4 One natural example of convection currents is wind. As the Sun shines down on an area of land, it heats the air above the ground. That warm air rises. As it rises, cooler air moves in to take the place at the bottom. This moving cooler air creates wind! Wind happens all over Earth because Earth heats unevenly. There are always colder parts and warmer parts. The wind blows from the cooler parts of Earth to the warmer parts. Other examples of convection are: boiling a pot of water on the stove; using a hot radiator to warm the air in a room; and using heated air to make a hot-air balloon rise up into the sky. Radiation So we ve learned that conduction moves heat easiest through solids, and convection moves heat through liquids and gases. So how does the heat from the Sun get to Earth? There are no molecules in space! And how do you feel the heat from a campfire, even if you re sitting several feet away? The answer is radiation. Radiation is how heat moves through places where there are no molecules. Radiation is actually a form of electromagnetic energy. Remember we learned that electromagnetic energy moves in waves? Well, radiation is heat moving in waves. Radiation does NOT need molecules to pass the energy along. All objects radiate heat, but some radiate much more heat than others. The biggest source of radiation is the Sun it sends a HUGE amount of heat to Earth through electromagnetic waves. (Last weekend, at the beach, I could definitely feel the wonderful heat radiation from the Sun. I guess that s why I got a sunburn. Oops! A little too much radiation!)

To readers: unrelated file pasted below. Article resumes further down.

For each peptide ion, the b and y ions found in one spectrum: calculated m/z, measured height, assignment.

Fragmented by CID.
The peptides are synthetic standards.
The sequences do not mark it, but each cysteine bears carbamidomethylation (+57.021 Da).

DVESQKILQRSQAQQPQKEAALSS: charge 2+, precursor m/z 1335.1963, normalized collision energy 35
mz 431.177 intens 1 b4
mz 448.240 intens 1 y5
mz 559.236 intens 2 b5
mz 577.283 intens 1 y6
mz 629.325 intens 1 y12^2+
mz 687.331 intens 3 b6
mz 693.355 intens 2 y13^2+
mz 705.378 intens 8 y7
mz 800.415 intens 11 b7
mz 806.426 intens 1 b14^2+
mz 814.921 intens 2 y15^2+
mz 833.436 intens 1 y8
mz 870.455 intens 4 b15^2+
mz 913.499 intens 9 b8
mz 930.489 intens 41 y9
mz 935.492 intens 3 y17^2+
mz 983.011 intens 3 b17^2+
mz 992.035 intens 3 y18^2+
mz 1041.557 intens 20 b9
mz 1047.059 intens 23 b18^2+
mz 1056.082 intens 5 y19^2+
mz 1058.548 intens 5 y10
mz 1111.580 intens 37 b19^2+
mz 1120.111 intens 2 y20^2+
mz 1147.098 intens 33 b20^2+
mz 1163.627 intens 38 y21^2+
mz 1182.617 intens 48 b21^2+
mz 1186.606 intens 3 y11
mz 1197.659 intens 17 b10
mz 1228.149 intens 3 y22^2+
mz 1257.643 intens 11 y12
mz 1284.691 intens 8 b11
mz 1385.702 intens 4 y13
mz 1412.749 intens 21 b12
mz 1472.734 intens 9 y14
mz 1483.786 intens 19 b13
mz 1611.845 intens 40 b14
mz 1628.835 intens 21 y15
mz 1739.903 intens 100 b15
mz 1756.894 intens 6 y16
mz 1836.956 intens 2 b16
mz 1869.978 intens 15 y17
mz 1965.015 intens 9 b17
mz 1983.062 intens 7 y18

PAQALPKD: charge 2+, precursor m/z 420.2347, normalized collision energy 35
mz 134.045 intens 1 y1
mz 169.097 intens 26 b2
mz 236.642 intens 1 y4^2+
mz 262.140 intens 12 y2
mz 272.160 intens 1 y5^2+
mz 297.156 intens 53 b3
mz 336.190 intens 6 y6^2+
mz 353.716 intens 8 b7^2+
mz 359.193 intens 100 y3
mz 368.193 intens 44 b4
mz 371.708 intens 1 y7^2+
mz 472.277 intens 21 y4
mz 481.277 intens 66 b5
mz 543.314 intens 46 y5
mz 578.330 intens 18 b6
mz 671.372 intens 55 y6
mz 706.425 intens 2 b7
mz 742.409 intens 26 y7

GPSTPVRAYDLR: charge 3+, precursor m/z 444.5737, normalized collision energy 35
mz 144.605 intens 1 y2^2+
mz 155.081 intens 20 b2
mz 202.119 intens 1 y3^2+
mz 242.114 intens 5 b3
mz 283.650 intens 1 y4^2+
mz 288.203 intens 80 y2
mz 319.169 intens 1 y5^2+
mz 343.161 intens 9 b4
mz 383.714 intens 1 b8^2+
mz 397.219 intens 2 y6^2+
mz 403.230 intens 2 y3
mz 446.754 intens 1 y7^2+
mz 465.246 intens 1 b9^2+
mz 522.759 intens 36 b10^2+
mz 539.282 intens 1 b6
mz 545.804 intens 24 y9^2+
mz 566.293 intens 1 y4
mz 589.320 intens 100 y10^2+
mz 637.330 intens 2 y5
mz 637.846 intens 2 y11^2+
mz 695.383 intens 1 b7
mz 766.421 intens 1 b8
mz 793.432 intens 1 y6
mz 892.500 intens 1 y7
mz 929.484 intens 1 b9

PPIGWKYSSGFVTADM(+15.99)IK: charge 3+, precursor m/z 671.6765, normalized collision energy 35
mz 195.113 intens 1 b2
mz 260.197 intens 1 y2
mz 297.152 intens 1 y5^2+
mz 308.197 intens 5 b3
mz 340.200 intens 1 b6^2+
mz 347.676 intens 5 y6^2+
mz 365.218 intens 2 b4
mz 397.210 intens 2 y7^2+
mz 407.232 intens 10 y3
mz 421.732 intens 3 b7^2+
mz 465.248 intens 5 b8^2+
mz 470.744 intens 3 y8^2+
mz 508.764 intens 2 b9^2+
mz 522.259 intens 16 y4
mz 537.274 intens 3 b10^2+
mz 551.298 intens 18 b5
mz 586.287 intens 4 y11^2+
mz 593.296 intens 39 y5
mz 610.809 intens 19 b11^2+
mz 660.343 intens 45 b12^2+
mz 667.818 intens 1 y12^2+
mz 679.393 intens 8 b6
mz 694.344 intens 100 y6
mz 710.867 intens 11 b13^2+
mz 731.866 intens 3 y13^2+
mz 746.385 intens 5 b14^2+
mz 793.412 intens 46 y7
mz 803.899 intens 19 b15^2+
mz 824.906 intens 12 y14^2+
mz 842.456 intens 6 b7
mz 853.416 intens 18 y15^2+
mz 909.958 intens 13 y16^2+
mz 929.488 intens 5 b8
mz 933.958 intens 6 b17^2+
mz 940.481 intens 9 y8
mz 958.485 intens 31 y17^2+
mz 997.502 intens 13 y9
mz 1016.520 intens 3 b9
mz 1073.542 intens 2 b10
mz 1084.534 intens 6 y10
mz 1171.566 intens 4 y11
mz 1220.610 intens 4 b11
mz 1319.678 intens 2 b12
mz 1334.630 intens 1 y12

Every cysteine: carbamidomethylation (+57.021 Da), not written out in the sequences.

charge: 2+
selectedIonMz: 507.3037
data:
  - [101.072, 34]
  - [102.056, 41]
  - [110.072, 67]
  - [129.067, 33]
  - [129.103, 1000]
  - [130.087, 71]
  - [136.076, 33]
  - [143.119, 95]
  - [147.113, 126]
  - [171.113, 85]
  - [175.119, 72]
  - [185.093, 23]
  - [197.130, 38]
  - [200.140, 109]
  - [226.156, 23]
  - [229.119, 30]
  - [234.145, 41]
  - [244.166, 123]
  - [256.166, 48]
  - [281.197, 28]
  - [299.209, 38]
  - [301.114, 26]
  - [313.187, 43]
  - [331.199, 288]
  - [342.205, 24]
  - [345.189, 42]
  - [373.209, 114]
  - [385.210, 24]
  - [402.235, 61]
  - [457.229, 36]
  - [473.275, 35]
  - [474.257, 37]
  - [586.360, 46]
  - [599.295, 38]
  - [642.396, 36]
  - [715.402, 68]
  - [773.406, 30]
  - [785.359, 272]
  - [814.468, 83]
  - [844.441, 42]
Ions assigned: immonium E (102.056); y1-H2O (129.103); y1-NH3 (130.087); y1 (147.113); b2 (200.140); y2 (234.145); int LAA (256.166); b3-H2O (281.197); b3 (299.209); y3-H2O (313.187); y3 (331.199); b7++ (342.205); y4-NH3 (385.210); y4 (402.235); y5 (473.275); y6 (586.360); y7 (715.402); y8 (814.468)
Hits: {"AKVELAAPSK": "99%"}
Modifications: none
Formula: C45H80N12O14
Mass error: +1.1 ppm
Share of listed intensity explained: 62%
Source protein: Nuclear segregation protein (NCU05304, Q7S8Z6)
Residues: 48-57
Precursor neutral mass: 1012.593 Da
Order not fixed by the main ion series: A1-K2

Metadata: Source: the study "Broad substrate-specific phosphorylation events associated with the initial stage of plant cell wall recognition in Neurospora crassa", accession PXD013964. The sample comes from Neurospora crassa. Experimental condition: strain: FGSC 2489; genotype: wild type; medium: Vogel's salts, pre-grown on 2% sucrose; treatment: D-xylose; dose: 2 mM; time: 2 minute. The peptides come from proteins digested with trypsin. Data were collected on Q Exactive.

5 Light bulbs radiate heat. Try it! Hold your hand a few inches away from a light bulb. You can feel the heat, right? In fact, a good way to remember radiation is that it is how you can feel heat without touching it. Heat passes through the empty space until it reaches your hand. That s radiation! A fire is another example of radiation. Even YOU are an example. Your body gives off heat! (That s why a classroom gets warm when there are a lot of people sitting in it.) Review Remember heat always passes from a warmer object to a cooler object until all objects are the same temperature. Conduction is how heat travels between objects that are touching. Conduction travels fastest through solids, but liquids and gases can also conduct heat. Some materials, like metal, can conduct heat very quickly, while other materials (like plastic or wood) conduct heat very slowly. Convection is how heat travels through fluids liquids and gases. Hot fluids rise up, while cold fluids sink down. This up-and-down motion is called a convection current. Convection current spreads the heat in a circular, up-and-down pattern. Radiation is how heat travels through empty space. Radiation does NOT require molecules to travel through. Any time you can feel heat without touching it, you are experiencing radiation.